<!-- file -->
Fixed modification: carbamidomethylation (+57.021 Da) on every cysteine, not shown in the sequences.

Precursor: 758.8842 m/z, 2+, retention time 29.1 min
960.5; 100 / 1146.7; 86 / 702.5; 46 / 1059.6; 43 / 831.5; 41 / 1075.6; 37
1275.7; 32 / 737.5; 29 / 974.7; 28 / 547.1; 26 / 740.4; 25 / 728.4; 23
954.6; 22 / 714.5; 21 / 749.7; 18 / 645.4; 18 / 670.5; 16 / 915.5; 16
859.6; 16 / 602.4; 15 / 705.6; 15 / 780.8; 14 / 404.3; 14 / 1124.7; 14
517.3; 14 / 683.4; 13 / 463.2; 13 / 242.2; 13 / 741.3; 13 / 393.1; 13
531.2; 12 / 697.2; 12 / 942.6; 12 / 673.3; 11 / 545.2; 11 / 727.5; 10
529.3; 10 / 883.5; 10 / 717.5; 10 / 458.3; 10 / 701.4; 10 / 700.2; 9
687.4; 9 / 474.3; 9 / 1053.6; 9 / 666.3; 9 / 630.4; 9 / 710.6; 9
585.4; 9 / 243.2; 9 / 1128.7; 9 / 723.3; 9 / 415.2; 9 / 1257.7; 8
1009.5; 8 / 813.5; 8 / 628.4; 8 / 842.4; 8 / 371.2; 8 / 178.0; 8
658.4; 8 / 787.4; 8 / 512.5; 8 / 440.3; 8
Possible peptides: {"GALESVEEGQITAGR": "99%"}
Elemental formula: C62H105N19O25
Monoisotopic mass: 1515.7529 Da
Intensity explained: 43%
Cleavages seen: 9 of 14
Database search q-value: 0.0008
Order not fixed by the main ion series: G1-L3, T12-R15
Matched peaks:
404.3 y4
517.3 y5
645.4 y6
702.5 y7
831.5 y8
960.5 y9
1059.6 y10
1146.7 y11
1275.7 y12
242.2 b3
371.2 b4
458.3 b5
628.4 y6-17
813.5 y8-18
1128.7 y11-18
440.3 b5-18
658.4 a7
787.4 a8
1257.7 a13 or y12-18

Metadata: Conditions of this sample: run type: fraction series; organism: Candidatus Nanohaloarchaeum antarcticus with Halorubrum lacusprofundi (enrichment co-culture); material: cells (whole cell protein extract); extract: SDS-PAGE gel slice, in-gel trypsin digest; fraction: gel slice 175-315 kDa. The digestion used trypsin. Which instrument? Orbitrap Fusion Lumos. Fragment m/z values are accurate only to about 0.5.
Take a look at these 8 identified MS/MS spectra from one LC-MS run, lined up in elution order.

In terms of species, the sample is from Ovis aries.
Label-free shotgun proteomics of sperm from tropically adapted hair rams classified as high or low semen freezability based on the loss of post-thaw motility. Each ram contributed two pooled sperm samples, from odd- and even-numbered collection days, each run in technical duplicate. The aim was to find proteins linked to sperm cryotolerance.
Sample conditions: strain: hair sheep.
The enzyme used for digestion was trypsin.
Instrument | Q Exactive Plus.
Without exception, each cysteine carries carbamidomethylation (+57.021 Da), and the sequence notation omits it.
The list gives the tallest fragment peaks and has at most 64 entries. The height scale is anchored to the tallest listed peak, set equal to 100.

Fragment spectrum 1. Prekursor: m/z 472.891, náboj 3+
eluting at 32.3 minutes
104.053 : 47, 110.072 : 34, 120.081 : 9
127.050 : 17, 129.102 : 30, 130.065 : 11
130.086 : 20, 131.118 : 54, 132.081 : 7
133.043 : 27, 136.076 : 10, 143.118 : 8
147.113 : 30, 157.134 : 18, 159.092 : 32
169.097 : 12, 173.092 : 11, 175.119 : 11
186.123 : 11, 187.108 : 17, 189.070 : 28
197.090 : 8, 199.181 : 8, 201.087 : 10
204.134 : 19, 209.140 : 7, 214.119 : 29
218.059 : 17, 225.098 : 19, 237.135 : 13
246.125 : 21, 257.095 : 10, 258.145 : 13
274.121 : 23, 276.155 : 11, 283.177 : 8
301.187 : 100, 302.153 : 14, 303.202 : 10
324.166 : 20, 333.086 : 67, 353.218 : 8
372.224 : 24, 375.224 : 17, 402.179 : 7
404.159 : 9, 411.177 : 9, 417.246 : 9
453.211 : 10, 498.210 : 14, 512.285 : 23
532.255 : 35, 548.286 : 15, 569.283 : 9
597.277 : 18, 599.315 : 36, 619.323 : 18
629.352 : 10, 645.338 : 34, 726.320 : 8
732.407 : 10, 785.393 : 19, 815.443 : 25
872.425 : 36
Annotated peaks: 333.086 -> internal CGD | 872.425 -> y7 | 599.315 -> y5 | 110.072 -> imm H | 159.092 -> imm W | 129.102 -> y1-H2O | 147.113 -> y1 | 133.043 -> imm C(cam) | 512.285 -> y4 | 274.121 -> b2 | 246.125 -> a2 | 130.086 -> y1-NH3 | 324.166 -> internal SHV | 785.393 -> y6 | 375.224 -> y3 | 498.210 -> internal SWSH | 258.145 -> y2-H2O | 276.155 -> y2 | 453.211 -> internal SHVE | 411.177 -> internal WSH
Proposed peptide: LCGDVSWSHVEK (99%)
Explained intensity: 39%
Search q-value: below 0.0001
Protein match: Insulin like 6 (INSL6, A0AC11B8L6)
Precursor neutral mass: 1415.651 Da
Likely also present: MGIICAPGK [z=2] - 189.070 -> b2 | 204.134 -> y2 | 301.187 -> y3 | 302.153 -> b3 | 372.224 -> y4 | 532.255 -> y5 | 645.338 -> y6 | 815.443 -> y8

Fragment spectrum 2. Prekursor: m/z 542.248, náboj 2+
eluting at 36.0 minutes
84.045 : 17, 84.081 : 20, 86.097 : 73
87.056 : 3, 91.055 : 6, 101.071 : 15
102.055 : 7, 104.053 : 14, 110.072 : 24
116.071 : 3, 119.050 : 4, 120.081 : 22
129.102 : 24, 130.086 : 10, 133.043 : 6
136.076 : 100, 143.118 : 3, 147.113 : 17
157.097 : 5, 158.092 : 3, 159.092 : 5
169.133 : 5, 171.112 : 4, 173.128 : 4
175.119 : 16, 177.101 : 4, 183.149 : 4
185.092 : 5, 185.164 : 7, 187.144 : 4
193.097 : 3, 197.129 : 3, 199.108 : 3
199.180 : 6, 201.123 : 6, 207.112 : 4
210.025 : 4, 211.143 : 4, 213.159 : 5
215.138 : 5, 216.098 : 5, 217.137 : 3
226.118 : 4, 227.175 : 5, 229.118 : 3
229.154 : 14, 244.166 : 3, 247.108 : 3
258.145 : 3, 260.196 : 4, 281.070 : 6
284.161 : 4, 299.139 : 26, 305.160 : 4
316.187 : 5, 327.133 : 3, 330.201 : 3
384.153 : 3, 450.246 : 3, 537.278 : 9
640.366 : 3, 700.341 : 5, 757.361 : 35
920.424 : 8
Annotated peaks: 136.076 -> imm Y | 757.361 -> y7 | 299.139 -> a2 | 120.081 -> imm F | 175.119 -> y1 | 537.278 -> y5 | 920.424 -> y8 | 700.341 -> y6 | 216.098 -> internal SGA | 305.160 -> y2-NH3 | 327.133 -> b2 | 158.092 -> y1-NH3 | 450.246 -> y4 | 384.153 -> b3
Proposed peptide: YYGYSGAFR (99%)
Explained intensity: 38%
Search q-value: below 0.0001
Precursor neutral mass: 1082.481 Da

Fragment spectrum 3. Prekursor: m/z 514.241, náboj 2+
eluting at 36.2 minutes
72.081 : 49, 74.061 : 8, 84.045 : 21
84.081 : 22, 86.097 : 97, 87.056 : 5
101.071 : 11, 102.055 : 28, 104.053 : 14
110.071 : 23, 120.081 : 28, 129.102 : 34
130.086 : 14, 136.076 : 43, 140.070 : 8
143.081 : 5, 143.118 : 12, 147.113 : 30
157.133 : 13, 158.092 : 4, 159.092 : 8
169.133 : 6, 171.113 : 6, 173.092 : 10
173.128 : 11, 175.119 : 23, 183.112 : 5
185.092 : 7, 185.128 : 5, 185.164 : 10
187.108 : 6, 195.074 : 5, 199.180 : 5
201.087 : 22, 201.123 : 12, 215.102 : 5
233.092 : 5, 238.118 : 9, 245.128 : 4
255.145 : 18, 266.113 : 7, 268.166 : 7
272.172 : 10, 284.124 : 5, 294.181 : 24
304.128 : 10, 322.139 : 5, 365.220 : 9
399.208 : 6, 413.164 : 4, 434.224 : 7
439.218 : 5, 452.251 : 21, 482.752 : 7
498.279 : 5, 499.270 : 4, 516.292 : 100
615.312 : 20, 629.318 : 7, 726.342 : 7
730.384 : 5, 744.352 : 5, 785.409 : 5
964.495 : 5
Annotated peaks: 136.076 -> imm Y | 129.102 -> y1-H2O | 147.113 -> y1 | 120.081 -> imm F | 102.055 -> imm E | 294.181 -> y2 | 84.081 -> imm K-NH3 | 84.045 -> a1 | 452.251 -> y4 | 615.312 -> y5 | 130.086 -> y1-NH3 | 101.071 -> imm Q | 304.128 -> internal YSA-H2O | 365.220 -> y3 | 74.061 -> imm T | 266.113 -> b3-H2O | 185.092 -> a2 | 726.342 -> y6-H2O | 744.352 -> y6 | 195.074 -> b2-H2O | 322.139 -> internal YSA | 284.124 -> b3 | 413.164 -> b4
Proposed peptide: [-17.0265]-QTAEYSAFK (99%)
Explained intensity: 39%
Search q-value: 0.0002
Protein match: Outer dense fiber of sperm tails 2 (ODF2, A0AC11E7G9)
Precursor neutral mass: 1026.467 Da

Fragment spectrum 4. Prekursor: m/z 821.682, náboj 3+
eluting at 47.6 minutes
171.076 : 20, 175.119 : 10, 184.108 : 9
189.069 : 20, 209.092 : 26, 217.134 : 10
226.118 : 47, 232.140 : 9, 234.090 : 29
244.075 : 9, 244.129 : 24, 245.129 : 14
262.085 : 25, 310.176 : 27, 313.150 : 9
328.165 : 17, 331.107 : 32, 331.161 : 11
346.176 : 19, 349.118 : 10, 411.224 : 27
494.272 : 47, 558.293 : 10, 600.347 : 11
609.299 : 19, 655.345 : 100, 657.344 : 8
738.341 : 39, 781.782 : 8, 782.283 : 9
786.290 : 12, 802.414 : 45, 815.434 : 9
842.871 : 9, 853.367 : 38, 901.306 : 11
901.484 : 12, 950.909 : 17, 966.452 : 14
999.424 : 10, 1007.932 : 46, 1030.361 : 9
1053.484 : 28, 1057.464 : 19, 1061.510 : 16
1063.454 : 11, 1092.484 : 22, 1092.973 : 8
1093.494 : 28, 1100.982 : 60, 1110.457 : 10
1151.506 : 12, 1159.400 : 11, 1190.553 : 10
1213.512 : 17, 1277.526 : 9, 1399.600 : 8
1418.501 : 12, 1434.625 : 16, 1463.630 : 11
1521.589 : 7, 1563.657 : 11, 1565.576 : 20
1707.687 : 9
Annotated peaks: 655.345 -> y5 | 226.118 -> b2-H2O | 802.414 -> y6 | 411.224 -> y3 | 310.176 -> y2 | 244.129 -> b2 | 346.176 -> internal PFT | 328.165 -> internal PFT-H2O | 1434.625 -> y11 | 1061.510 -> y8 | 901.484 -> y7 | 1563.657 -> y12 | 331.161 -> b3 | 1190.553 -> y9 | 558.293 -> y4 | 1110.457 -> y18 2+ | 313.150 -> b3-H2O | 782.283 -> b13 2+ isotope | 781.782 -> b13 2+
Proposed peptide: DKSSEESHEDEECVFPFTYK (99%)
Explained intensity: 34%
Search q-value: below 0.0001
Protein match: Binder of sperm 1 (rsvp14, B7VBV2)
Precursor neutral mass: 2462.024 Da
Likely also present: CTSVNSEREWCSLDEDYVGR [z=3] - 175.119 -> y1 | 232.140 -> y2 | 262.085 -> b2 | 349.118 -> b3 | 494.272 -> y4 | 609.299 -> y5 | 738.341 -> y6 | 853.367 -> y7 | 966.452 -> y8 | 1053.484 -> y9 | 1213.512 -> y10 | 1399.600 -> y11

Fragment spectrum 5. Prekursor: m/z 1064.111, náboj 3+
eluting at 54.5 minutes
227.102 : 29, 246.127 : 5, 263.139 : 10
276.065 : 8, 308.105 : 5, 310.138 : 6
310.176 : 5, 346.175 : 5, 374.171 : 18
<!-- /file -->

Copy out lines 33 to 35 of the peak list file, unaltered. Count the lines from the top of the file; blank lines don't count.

458.3 b5
628.4 y6-17
813.5 y8-18